Planning a new trip to a faraway land can be intimidating and exciting all at the same time. Most travelers dream of a perfect vacation exploring things they’ve never seen before, so naturally, the question arises: do you need a tour guide for your first time in Japan?
Traveling to any country that poses a language barrier for the first time can be scary. Many people are surprised to learn that hiring a tour guide really isn’t necessary for your first trip to Japan, though. There are many things you can do to make navigating this beautiful country easy and enjoyable, some of which we’re going to discuss in this article. Interestingly, that doesn’t mean that you shouldn’t – hiring a tour guide could enhance your experience and show you a completely different side to Japan, one not often seen by foreigners.
Let’s get into the pros and cons of hiring a guide, and what you can do to make your trip successful if you decide to do it alone.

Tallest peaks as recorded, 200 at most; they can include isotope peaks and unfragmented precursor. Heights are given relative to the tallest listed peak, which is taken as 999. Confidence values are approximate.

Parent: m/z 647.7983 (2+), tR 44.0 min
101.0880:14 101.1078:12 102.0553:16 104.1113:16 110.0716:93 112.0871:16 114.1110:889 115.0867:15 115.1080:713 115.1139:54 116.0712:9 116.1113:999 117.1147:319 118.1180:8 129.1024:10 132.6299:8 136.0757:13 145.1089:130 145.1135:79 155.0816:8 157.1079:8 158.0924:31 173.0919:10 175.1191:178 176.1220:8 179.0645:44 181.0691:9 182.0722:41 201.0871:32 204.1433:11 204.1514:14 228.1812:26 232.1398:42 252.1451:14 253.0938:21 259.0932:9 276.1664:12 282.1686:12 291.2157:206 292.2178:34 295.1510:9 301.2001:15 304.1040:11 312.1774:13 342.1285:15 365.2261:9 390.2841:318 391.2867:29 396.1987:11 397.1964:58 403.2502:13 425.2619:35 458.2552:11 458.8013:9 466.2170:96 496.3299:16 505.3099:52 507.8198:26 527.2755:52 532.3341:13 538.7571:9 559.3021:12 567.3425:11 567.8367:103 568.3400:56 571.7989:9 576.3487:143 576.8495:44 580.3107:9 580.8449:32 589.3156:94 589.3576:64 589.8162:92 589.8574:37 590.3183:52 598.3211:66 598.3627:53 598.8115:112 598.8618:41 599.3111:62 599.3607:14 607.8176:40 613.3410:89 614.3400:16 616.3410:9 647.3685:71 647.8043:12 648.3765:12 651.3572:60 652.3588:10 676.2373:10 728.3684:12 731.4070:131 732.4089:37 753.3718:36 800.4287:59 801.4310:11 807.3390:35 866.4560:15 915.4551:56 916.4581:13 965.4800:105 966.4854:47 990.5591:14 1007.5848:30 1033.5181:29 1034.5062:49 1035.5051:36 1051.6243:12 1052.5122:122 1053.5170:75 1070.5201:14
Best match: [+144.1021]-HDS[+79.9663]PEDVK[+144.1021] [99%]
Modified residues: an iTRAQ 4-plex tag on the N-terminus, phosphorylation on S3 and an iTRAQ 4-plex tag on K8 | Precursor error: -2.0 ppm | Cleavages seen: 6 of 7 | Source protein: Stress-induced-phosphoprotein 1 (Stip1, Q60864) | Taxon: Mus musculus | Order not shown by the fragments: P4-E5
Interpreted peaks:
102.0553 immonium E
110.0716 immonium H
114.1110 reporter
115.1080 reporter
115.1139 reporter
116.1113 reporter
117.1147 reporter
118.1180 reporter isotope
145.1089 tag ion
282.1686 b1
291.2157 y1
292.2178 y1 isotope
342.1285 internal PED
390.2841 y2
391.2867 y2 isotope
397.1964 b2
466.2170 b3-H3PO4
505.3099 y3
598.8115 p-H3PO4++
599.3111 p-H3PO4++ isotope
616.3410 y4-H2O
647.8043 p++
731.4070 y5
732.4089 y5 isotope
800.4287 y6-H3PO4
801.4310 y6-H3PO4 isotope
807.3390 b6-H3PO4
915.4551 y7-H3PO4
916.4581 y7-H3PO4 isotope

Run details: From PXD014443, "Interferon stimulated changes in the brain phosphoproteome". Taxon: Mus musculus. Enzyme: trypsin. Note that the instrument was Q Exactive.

Do You Need A Tour Guide For Your First Trip To Japan?
The good news is that hiring a tour guide is not a necessity for any traveler in Japan, whether you’re there for the first time or the fiftieth. Japan is one of the busiest countries you can visit, how could this be the case? As well as being one of the busiest countries in the world, Japan is also one of the most popular, which means that there’s a wealth of information you can use to research your trip before you go. Websites (like ours) offer completely up to date information about the cities and prefectures you want to see while ensuring you get a good idea of when they’re open, and when is the best time to go.